When companies make products out of dozens or hundreds of components, there are hundreds of ways for things to go wrong. Advanced product quality planning (APQP) is a system for keeping product quality and customer satisfaction high. APQP started in the auto industry in the 1980s as a way for car manufacturers to reduce problems with new models. The production part approval process (PPAP) applies similar standards to manufacturers' supply chains.
Advanced product quality planning is a system for designing and delivering quality products and eliminating the risk of product failure. The production part approval process ensures that the APQP manufacturer's supply chain delivers equally reliable parts.
In APQP, quality isn't an end in itself. The goal is to ensure that your company delivers a top product that will make your customers happy. If you apply APQP to the new product line you're rolling out, you'd break your quality planning into several steps:
- Define what the customer wants from your product. Use that to set standards for design, reliability and quality.
- Design the product, including specifications for the materials you're using and the equipment requirements.
- Review the manufacturing process. Identify potential problems and failure risks and develop plans to deal with them.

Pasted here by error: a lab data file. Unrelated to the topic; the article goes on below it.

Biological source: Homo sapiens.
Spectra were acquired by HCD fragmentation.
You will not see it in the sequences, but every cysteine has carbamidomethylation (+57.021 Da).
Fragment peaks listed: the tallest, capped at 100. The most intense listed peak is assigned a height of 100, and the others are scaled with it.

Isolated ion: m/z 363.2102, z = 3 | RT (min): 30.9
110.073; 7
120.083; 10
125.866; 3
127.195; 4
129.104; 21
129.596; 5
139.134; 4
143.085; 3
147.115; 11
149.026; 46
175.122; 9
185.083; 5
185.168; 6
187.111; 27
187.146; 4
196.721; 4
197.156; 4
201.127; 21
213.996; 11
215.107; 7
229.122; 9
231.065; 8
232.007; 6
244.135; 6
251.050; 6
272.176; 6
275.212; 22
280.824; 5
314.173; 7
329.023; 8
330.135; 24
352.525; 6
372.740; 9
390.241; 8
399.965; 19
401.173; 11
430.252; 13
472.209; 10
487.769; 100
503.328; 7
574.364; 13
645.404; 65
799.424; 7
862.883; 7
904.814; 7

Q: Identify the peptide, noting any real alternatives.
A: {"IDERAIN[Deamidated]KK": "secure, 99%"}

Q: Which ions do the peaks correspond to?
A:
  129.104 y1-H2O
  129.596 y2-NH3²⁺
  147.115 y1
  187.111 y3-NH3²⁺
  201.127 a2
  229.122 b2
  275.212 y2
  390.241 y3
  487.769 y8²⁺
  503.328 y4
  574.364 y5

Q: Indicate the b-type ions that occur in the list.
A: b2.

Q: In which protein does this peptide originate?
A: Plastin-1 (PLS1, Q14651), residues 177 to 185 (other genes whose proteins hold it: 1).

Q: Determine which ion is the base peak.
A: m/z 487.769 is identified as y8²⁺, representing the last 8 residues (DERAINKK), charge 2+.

- Test your processes and confirm that they're effective.
- After you start the production line, continue assessing quality and make constant improvements if necessary.
If APQP works properly, you can reduce or eliminate the risk of launching a new product that turns out to be a turkey.
The production part approval process involves parts suppliers in the manufacturer's quality planning process. Like APQP, PPAP came out of the auto industry. The goal was to ensure that suppliers could consistently reproduce automobile parts at a given production rate and level of quality. The PPAP bible is a manual listing suppliers' requirements for PPAP and the PPAP documents' format. The documents include design records, engineering change documents, customer engineering approval, process flow diagrams and material performance reviews. The exact PPAP requirements and documentation will vary from industry to industry.
Done correctly, the quality planning includes the part approval process. If the PPAP results aren't up to scratch, that usually means the APQP process isn't working properly. The test for both APQP and PPAP is a production trial run. If the finished trial product includes defective parts, the manufacturer has to go over the supply chain and find out where PPAP or APQP went wrong.